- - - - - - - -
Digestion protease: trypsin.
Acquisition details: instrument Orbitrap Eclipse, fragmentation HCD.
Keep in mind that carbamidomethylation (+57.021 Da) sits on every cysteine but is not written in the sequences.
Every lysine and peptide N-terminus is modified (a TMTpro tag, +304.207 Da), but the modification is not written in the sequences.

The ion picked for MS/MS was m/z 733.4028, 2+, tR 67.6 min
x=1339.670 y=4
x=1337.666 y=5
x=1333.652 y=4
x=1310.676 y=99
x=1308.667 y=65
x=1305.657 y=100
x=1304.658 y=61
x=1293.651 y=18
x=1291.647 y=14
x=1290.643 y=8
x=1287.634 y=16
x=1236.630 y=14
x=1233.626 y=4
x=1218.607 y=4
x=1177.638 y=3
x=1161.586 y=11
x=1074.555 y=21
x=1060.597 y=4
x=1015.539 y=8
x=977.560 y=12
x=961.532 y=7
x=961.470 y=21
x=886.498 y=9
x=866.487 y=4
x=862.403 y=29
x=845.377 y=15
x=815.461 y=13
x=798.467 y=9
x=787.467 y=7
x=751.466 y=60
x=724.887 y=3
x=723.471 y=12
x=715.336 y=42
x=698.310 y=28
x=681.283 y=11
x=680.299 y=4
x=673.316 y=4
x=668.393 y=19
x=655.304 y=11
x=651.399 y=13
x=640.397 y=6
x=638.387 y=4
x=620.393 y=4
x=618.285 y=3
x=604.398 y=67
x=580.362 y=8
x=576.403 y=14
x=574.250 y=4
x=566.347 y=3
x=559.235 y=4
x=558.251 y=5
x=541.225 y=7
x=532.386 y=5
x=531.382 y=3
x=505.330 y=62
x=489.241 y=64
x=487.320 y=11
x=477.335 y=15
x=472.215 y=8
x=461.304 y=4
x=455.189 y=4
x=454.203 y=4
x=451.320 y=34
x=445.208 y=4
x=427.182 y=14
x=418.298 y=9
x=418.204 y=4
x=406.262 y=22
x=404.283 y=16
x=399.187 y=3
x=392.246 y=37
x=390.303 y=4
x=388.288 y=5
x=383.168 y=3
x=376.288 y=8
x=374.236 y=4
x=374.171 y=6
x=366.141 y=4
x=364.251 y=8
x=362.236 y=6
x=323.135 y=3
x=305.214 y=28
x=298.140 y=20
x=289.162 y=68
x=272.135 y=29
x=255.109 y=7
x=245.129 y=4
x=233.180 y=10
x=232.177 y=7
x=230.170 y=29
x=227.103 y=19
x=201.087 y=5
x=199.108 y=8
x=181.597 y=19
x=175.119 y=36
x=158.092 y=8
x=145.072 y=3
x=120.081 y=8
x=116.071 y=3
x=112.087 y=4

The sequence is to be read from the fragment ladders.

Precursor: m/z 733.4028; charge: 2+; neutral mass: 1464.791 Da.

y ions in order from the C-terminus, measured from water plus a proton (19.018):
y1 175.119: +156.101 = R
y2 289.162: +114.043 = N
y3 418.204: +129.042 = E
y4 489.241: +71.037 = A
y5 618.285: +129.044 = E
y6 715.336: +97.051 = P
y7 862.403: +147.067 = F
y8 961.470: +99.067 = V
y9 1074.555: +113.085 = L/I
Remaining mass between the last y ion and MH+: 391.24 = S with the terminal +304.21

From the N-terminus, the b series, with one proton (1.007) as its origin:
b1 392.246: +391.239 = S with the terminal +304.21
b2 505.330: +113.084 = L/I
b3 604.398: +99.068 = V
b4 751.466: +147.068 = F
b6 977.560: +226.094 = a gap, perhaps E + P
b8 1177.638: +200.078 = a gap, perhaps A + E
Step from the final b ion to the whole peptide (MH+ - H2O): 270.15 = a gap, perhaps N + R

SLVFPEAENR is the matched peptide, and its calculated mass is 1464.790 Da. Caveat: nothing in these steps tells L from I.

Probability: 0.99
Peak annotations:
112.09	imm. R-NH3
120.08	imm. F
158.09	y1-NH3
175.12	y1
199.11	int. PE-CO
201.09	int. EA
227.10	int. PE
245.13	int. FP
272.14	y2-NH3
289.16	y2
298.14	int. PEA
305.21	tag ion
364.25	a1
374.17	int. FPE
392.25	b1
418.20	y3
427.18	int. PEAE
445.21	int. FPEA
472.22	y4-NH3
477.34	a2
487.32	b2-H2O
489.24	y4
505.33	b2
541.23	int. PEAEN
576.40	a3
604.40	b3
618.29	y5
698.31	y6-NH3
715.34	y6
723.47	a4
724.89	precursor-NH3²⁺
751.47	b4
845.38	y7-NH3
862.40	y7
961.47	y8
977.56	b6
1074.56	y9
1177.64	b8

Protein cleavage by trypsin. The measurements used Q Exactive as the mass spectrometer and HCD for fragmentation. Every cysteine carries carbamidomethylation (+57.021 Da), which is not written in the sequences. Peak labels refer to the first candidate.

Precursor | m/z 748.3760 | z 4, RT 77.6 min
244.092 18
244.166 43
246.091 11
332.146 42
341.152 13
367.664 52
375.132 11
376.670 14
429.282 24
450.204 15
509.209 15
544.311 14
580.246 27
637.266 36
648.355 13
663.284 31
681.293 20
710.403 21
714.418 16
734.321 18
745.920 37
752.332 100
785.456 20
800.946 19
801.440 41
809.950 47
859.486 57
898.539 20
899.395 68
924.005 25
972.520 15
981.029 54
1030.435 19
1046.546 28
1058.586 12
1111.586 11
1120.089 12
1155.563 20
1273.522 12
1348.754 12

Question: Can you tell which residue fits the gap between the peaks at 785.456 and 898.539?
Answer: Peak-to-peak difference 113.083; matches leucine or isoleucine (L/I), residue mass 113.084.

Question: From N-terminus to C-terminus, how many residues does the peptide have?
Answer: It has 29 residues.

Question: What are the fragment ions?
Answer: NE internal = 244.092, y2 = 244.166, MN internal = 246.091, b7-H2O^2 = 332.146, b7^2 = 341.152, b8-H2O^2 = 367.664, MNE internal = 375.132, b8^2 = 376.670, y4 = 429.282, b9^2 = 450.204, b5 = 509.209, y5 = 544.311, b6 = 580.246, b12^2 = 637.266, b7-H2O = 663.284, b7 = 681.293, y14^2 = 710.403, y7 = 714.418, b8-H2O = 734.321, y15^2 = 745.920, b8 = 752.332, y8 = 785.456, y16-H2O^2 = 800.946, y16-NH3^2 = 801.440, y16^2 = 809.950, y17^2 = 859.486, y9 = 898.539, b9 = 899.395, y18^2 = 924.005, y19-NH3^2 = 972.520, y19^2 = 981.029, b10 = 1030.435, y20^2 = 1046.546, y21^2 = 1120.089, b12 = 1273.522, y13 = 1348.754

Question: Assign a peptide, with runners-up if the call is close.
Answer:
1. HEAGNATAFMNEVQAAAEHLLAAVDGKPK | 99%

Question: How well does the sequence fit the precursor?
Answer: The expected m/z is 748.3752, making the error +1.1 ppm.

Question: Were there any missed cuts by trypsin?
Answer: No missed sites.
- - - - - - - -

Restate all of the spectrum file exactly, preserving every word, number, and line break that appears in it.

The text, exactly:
Digestion protease: trypsin.
Acquisition details: instrument Orbitrap Eclipse, fragmentation HCD.
Keep in mind that carbamidomethylation (+57.021 Da) sits on every cysteine but is not written in the sequences.
Every lysine and peptide N-terminus is modified (a TMTpro tag, +304.207 Da), but the modification is not written in the sequences.

The ion picked for MS/MS was m/z 733.4028, 2+, tR 67.6 min
x=1339.670 y=4
x=1337.666 y=5
x=1333.652 y=4
x=1310.676 y=99
x=1308.667 y=65
x=1305.657 y=100
x=1304.658 y=61
x=1293.651 y=18
x=1291.647 y=14
x=1290.643 y=8
x=1287.634 y=16
x=1236.630 y=14
x=1233.626 y=4
x=1218.607 y=4
x=1177.638 y=3
x=1161.586 y=11
x=1074.555 y=21
x=1060.597 y=4
x=1015.539 y=8
x=977.560 y=12
x=961.532 y=7
x=961.470 y=21
x=886.498 y=9
x=866.487 y=4
x=862.403 y=29
x=845.377 y=15
x=815.461 y=13
x=798.467 y=9
x=787.467 y=7
x=751.466 y=60
x=724.887 y=3
x=723.471 y=12
x=715.336 y=42
x=698.310 y=28
x=681.283 y=11
x=680.299 y=4
x=673.316 y=4
x=668.393 y=19
x=655.304 y=11
x=651.399 y=13
x=640.397 y=6
x=638.387 y=4
x=620.393 y=4
x=618.285 y=3
x=604.398 y=67
x=580.362 y=8
x=576.403 y=14
x=574.250 y=4
x=566.347 y=3
x=559.235 y=4
x=558.251 y=5
x=541.225 y=7
x=532.386 y=5
x=531.382 y=3
x=505.330 y=62
x=489.241 y=64
x=487.320 y=11
x=477.335 y=15
x=472.215 y=8
x=461.304 y=4
x=455.189 y=4
x=454.203 y=4
x=451.320 y=34
x=445.208 y=4
x=427.182 y=14
x=418.298 y=9
x=418.204 y=4
x=406.262 y=22
x=404.283 y=16
x=399.187 y=3
x=392.246 y=37
x=390.303 y=4
x=388.288 y=5
x=383.168 y=3
x=376.288 y=8
x=374.236 y=4
x=374.171 y=6
x=366.141 y=4
x=364.251 y=8
x=362.236 y=6
x=323.135 y=3
x=305.214 y=28
x=298.140 y=20
x=289.162 y=68
x=272.135 y=29
x=255.109 y=7
x=245.129 y=4
x=233.180 y=10
x=232.177 y=7
x=230.170 y=29
x=227.103 y=19
x=201.087 y=5
x=199.108 y=8
x=181.597 y=19
x=175.119 y=36
x=158.092 y=8
x=145.072 y=3
x=120.081 y=8
x=116.071 y=3
x=112.087 y=4

The sequence is to be read from the fragment ladders.

Precursor: m/z 733.4028; charge: 2+; neutral mass: 1464.791 Da.

y ions in order from the C-terminus, measured from water plus a proton (19.018):
y1 175.119: +156.101 = R
y2 289.162: +114.043 = N
y3 418.204: +129.042 = E
y4 489.241: +71.037 = A
y5 618.285: +129.044 = E
y6 715.336: +97.051 = P
y7 862.403: +147.067 = F
y8 961.470: +99.067 = V
y9 1074.555: +113.085 = L/I
Remaining mass between the last y ion and MH+: 391.24 = S with the terminal +304.21

From the N-terminus, the b series, with one proton (1.007) as its origin:
b1 392.246: +391.239 = S with the terminal +304.21
b2 505.330: +113.084 = L/I
b3 604.398: +99.068 = V
b4 751.466: +147.068 = F
b6 977.560: +226.094 = a gap, perhaps E + P
b8 1177.638: +200.078 = a gap, perhaps A + E
Step from the final b ion to the whole peptide (MH+ - H2O): 270.15 = a gap, perhaps N + R

SLVFPEAENR is the matched peptide, and its calculated mass is 1464.790 Da. Caveat: nothing in these steps tells L from I.

Probability: 0.99
Peak annotations:
112.09	imm. R-NH3
120.08	imm. F
158.09	y1-NH3
175.12	y1
199.11	int. PE-CO
201.09	int. EA
227.10	int. PE
245.13	int. FP
272.14	y2-NH3
289.16	y2
298.14	int. PEA
305.21	tag ion
364.25	a1
374.17	int. FPE
392.25	b1
418.20	y3
427.18	int. PEAE
445.21	int. FPEA
472.22	y4-NH3
477.34	a2
487.32	b2-H2O
489.24	y4
505.33	b2
541.23	int. PEAEN
576.40	a3
604.40	b3
618.29	y5
698.31	y6-NH3
715.34	y6
723.47	a4
724.89	precursor-NH3²⁺
751.47	b4
845.38	y7-NH3
862.40	y7
961.47	y8
977.56	b6
1074.56	y9
1177.64	b8

Protein cleavage by trypsin. The measurements used Q Exactive as the mass spectrometer and HCD for fragmentation. Every cysteine carries carbamidomethylation (+57.021 Da), which is not written in the sequences. Peak labels refer to the first candidate.

Precursor | m/z 748.3760 | z 4, RT 77.6 min
244.092 18
244.166 43
246.091 11
332.146 42
341.152 13
367.664 52
375.132 11
376.670 14
429.282 24
450.204 15
509.209 15
544.311 14
580.246 27
637.266 36
648.355 13
663.284 31
681.293 20
710.403 21
714.418 16
734.321 18
745.920 37
752.332 100
785.456 20
800.946 19
801.440 41
809.950 47
859.486 57
898.539 20
899.395 68
924.005 25
972.520 15
981.029 54
1030.435 19
1046.546 28
1058.586 12
1111.586 11
1120.089 12
1155.563 20
1273.522 12
1348.754 12

Question: Can you tell which residue fits the gap between the peaks at 785.456 and 898.539?
Answer: Peak-to-peak difference 113.083; matches leucine or isoleucine (L/I), residue mass 113.084.

Question: From N-terminus to C-terminus, how many residues does the peptide have?
Answer: It has 29 residues.

Question: What are the fragment ions?
Answer: NE internal = 244.092, y2 = 244.166, MN internal = 246.091, b7-H2O^2 = 332.146, b7^2 = 341.152, b8-H2O^2 = 367.664, MNE internal = 375.132, b8^2 = 376.670, y4 = 429.282, b9^2 = 450.204, b5 = 509.209, y5 = 544.311, b6 = 580.246, b12^2 = 637.266, b7-H2O = 663.284, b7 = 681.293, y14^2 = 710.403, y7 = 714.418, b8-H2O = 734.321, y15^2 = 745.920, b8 = 752.332, y8 = 785.456, y16-H2O^2 = 800.946, y16-NH3^2 = 801.440, y16^2 = 809.950, y17^2 = 859.486, y9 = 898.539, b9 = 899.395, y18^2 = 924.005, y19-NH3^2 = 972.520, y19^2 = 981.029, b10 = 1030.435, y20^2 = 1046.546, y21^2 = 1120.089, b12 = 1273.522, y13 = 1348.754

Question: Assign a peptide, with runners-up if the call is close.
Answer:
1. HEAGNATAFMNEVQAAAEHLLAAVDGKPK | 99%

Question: How well does the sequence fit the precursor?
Answer: The expected m/z is 748.3752, making the error +1.1 ppm.

Question: Were there any missed cuts by trypsin?
Answer: No missed sites.